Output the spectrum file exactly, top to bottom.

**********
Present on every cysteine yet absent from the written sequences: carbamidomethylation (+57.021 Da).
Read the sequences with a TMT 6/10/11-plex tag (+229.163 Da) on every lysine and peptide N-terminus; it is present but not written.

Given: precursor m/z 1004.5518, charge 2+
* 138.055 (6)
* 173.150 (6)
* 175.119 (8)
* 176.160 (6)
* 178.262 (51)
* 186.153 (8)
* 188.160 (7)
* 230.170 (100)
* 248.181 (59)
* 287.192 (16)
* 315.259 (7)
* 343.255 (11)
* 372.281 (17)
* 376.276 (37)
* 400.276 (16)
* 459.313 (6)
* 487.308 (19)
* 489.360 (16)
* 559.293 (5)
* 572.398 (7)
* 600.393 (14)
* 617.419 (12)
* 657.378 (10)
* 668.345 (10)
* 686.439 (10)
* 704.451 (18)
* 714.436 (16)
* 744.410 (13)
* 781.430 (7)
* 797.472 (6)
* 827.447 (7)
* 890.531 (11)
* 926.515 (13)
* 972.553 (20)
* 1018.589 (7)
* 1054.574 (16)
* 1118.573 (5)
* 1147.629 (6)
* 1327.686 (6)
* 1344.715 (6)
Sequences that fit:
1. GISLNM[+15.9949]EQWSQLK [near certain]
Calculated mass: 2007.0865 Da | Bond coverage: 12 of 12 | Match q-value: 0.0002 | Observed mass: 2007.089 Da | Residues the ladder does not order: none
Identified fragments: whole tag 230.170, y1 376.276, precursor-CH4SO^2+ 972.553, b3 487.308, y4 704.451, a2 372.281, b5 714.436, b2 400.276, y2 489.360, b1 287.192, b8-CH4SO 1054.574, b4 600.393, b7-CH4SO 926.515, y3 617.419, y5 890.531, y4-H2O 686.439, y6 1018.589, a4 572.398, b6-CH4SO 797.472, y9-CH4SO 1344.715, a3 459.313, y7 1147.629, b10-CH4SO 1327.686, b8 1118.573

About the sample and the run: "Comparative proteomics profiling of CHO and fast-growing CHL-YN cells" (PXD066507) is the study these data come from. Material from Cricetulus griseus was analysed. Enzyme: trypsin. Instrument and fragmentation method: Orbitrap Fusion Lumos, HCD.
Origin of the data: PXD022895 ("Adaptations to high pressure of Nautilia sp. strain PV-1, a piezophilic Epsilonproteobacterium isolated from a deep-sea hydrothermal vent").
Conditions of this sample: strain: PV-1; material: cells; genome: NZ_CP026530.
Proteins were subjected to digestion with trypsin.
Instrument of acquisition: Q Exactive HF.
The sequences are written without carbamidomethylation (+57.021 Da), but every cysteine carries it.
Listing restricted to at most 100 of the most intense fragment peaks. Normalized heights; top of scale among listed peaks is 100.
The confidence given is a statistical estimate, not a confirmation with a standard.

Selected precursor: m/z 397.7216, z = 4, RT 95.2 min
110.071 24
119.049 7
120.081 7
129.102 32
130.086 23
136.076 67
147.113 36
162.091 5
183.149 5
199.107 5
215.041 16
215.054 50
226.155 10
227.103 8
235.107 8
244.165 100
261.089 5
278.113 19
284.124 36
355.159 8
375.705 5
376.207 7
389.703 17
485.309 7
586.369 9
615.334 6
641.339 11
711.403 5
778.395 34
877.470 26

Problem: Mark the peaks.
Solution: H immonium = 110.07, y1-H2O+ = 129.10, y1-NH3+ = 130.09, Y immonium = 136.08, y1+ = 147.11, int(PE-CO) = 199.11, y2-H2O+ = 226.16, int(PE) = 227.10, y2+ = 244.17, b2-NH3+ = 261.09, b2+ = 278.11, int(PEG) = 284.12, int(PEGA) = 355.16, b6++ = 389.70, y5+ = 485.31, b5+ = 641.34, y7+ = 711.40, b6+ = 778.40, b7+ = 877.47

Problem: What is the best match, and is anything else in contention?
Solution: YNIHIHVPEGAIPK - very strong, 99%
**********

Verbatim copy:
Present on every cysteine yet absent from the written sequences: carbamidomethylation (+57.021 Da).
Read the sequences with a TMT 6/10/11-plex tag (+229.163 Da) on every lysine and peptide N-terminus; it is present but not written.

Given: precursor m/z 1004.5518, charge 2+
* 138.055 (6)
* 173.150 (6)
* 175.119 (8)
* 176.160 (6)
* 178.262 (51)
* 186.153 (8)
* 188.160 (7)
* 230.170 (100)
* 248.181 (59)
* 287.192 (16)
* 315.259 (7)
* 343.255 (11)
* 372.281 (17)
* 376.276 (37)
* 400.276 (16)
* 459.313 (6)
* 487.308 (19)
* 489.360 (16)
* 559.293 (5)
* 572.398 (7)
* 600.393 (14)
* 617.419 (12)
* 657.378 (10)
* 668.345 (10)
* 686.439 (10)
* 704.451 (18)
* 714.436 (16)
* 744.410 (13)
* 781.430 (7)
* 797.472 (6)
* 827.447 (7)
* 890.531 (11)
* 926.515 (13)
* 972.553 (20)
* 1018.589 (7)
* 1054.574 (16)
* 1118.573 (5)
* 1147.629 (6)
* 1327.686 (6)
* 1344.715 (6)
Sequences that fit:
1. GISLNM[+15.9949]EQWSQLK [near certain]
Calculated mass: 2007.0865 Da | Bond coverage: 12 of 12 | Match q-value: 0.0002 | Observed mass: 2007.089 Da | Residues the ladder does not order: none
Identified fragments: whole tag 230.170, y1 376.276, precursor-CH4SO^2+ 972.553, b3 487.308, y4 704.451, a2 372.281, b5 714.436, b2 400.276, y2 489.360, b1 287.192, b8-CH4SO 1054.574, b4 600.393, b7-CH4SO 926.515, y3 617.419, y5 890.531, y4-H2O 686.439, y6 1018.589, a4 572.398, b6-CH4SO 797.472, y9-CH4SO 1344.715, a3 459.313, y7 1147.629, b10-CH4SO 1327.686, b8 1118.573

About the sample and the run: "Comparative proteomics profiling of CHO and fast-growing CHL-YN cells" (PXD066507) is the study these data come from. Material from Cricetulus griseus was analysed. Enzyme: trypsin. Instrument and fragmentation method: Orbitrap Fusion Lumos, HCD.
Origin of the data: PXD022895 ("Adaptations to high pressure of Nautilia sp. strain PV-1, a piezophilic Epsilonproteobacterium isolated from a deep-sea hydrothermal vent").
Conditions of this sample: strain: PV-1; material: cells; genome: NZ_CP026530.
Proteins were subjected to digestion with trypsin.
Instrument of acquisition: Q Exactive HF.
The sequences are written without carbamidomethylation (+57.021 Da), but every cysteine carries it.
Listing restricted to at most 100 of the most intense fragment peaks. Normalized heights; top of scale among listed peaks is 100.
The confidence given is a statistical estimate, not a confirmation with a standard.

Selected precursor: m/z 397.7216, z = 4, RT 95.2 min
110.071 24
119.049 7
120.081 7
129.102 32
130.086 23
136.076 67
147.113 36
162.091 5
183.149 5
199.107 5
215.041 16
215.054 50
226.155 10
227.103 8
235.107 8
244.165 100
261.089 5
278.113 19
284.124 36
355.159 8
375.705 5
376.207 7
389.703 17
485.309 7
586.369 9
615.334 6
641.339 11
711.403 5
778.395 34
877.470 26

Problem: Mark the peaks.
Solution: H immonium = 110.07, y1-H2O+ = 129.10, y1-NH3+ = 130.09, Y immonium = 136.08, y1+ = 147.11, int(PE-CO) = 199.11, y2-H2O+ = 226.16, int(PE) = 227.10, y2+ = 244.17, b2-NH3+ = 261.09, b2+ = 278.11, int(PEG) = 284.12, int(PEGA) = 355.16, b6++ = 389.70, y5+ = 485.31, b5+ = 641.34, y7+ = 711.40, b6+ = 778.40, b7+ = 877.47

Problem: What is the best match, and is anything else in contention?
Solution: YNIHIHVPEGAIPK - very strong, 99%